logoIn a class action lawsuit, graduates of the Thomas Jefferson School of Law in San Diego claim that "for more than 15 years, TJSL has churned out law school graduates, many of whom have little or no hope of working as attorneys at any point in their careers," and they say the school lures in new meat by misrepresenting the employment and salary records of its graduates.

The private law school, founded in 1995, was accredited in 2001 and enrolls about 680 students annually. Tuition is currently $38,700 annually.

In the suit, Anna Alaburda claims that the average Jefferson graduate is carrying student debt of $135,000 and that Jefferson graduates' bar passage rate is “consistently” below 50 percent, which she says is well below the average in California.

Alaburda alleges that to continue attracting students despite these dismal statistics, the school misrepresents its graduates employment statistics, claiming that its graduates enjoy an employment rate that typically exceed 70 percent, while concealing that these figures include part-time and non-law employment.

Working as waiters

A TJSL graduate would be considered employed if he worked as a waiter or convenience store clerk, she said.

“Prospective students are led to believe that they will be hired as full-time attorneys when they graduate, even though that is frequently not the case,” the suit alleges.

Alaburda speaks from experience. She graduated from TJSL with honors in 2008, having incurred more than $150,000 in debt from student loans but has been unable to find lucrative work as an attorney.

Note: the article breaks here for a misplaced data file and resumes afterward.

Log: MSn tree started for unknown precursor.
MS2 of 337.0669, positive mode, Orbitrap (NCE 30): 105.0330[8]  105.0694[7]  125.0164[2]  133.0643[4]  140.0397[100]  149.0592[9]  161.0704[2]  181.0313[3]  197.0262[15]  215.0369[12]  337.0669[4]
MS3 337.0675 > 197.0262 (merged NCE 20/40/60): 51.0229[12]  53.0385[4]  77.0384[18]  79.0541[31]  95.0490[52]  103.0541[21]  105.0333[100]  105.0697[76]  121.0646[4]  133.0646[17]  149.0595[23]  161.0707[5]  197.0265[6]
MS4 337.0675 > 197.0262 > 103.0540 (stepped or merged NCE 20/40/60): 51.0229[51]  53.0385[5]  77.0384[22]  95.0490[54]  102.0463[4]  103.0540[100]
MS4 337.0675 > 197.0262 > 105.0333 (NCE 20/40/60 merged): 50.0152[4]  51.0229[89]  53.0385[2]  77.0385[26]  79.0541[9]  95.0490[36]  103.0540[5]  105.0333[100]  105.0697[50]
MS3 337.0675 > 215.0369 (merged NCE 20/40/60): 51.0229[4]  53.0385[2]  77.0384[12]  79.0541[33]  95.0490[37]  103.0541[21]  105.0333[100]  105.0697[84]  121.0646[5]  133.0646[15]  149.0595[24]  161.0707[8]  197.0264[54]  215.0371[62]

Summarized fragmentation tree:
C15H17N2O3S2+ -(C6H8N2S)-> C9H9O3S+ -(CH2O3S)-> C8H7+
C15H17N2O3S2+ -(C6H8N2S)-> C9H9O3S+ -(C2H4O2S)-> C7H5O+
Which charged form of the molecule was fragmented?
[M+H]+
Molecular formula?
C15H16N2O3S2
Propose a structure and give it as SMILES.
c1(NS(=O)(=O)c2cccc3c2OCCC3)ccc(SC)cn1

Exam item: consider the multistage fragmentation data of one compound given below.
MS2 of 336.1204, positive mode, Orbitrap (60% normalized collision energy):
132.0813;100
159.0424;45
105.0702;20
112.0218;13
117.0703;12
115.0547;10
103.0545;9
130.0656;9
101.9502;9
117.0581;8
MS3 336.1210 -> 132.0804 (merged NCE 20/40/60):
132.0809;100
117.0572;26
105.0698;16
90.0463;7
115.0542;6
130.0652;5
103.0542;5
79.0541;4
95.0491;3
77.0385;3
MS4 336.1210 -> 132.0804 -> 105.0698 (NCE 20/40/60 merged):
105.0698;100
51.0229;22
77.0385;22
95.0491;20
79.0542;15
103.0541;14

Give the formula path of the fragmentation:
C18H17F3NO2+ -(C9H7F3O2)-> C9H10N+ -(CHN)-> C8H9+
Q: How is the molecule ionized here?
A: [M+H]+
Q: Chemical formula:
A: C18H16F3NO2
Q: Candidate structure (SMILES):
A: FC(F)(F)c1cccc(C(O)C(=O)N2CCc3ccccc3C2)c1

“Law schools are cranking out graduates at an unprecedented rate,” awarding more than 43,000 law degrees last year, up 11 percent from the previous decade, the suit notes.

Law schools inflate statistics and present misleading figures to U.S. News & World Report, whose annual ranking of law schools is used by many students as they review the schools available to them, the suit argues. It alleges that, for example, the dean of Villanova Law School recently admitted that the school “knowingly reported” false information to the American Bar Association.

Enron standards

The suit quotes one law school dean as saying “Enron-type accounting standards have become the norm.”

Alaburda graduated from New York University, one of the top undergraduate schools in the nation, in 2002 and, after reviewing U.S. News & World Report's law school rankings, applied to TJSL, relying on the school's claim that 80 percent of its graduates were employed nine months after graduation.

She graduated from TJSL with honors and passed the bar exam on her first attempt but has never been employed as a full-time attorney. She said she has had to seek “contract work” reviewing documents and working on a project-by-project basis for law firms.

In the suit, Alaburda said she has been told by many law firms that they do not hire TJSL graduates and that the school's reputation in the legal industry is well below average.

The suit, filed in San Diego Superior Court, seeks class action status on behalf of all TJSL graduates. It accuses the school of unfair business practices, fraud, false advertising and negligent misrepresentation. It seeks damages of $50 million.

Final indignity

Well, you might be saying to yourself, at least Ms. Alaburda got something from her expensive law school education -- she was able to file her own lawsuit. 

Wrong.

The suit was filed on behalf of Alaburda and her classmates by Brian Procel of the Los Angeles firm Miller Barondess LLP.